Finding Vivian Maier – film review

Wow. What a documentary. Cancel your planned trip to every other film. Finding Vivian Maier proves what I had always suspected. “Truth is stranger than fiction” is a nonsense saw. When “truth” is this strange, you are magically, transportedly unsure what is true and what fictive or un-determinable. Isn’t that the power and point of Citizen Kane, the greatest “truth”-based film of all? It is certainly the spell of this doc about a nanny revealed, after her death, to have been a world-class photographer.

Be grateful for geeks who receive gifts. John Maloof, who co-directed with Charlie Siskel, is the pop-eyed proselyte who found the material. The auction-house negatives Maloof bought on a whim, plus the crate of film rolls he later chased down in a Maier-connected house, proved a treasury of street scenes: portraits of the dispossessed, eye-grabbing urban vistas, startling Dadaist tableaux trouvés . . .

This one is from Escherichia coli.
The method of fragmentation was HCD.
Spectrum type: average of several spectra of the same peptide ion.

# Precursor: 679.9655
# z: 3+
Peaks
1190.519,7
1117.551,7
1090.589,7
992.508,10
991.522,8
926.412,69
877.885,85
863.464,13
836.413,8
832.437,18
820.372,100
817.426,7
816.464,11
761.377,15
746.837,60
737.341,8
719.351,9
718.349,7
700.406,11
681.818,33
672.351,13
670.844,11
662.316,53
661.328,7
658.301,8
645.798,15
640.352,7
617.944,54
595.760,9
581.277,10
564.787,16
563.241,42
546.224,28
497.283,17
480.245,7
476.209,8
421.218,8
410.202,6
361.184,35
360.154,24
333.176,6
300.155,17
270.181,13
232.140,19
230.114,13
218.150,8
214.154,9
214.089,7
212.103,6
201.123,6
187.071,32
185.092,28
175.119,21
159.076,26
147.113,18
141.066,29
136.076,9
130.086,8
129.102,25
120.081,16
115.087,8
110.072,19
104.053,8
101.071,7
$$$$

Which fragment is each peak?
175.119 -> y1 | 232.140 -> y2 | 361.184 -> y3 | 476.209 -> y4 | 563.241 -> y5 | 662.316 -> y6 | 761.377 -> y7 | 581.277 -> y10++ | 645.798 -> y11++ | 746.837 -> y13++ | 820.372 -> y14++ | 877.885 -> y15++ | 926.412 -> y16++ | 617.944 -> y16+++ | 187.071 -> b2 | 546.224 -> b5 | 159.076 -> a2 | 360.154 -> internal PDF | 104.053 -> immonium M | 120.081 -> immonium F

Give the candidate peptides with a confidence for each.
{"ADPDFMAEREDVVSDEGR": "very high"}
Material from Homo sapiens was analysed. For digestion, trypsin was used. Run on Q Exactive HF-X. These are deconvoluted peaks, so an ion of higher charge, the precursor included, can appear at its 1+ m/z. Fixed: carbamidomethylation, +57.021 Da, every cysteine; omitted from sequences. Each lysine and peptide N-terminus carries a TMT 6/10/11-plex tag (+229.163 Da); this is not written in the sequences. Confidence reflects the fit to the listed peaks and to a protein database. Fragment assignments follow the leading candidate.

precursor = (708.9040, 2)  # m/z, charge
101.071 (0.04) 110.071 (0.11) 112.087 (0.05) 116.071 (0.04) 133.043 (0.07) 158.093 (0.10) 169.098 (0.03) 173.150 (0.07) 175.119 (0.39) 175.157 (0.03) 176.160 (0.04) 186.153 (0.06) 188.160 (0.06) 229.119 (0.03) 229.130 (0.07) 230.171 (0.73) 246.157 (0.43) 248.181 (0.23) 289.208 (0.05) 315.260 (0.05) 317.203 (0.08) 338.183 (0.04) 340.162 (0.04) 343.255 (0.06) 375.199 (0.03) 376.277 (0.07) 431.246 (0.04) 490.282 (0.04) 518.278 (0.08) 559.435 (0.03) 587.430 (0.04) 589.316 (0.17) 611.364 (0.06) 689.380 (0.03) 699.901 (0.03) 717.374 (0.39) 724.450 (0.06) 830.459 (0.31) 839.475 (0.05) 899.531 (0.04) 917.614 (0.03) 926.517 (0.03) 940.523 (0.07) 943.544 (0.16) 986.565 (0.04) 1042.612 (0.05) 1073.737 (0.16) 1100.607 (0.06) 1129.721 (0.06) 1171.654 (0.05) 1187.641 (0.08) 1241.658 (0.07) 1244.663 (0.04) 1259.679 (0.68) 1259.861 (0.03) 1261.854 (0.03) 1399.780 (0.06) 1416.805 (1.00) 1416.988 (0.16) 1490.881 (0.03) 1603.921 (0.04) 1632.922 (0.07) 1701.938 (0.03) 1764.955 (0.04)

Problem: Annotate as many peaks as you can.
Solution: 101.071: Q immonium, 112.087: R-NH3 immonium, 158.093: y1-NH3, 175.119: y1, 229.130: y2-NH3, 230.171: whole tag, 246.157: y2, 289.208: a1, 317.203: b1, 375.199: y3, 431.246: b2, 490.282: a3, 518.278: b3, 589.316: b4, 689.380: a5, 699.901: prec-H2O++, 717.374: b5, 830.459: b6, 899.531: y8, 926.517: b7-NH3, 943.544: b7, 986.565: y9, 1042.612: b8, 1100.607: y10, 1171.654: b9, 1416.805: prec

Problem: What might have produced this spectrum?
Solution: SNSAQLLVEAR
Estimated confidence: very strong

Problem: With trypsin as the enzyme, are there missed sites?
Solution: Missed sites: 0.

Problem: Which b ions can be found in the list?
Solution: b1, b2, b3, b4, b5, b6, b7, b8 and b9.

The gallery shows began and so did Maloof’s hunt. Who was this woman? Was she just the French-extracted New Yorker she appeared to be: a gauche, pathologically private spinster who took nanny and housekeeper jobs? Ex-employers line up in turn for interview, like willing firing squad victims. Blink; tell all; bang, you’re off; though some come back for more, wanting one more chew on the mystery bullet.

Maier toted her camera round town with the kids in tow. The kids weren’t a priority – the photo gigs were – and one child, now grown up, recalls darker nannying transgressions. As the portrait builds, so do the bewitching perplexities, including a French accent denounced by one “expert” as fake. All we know for certain is the power of the picture-taking. The life intrigues; the art endures. To cite another, surer saw: Ars longa, vita brevis.

Copyright The Financial Times Limited 2017. All rights reserved. You may share using our article tools. Please don't cut articles from and redistribute by email or post to the web.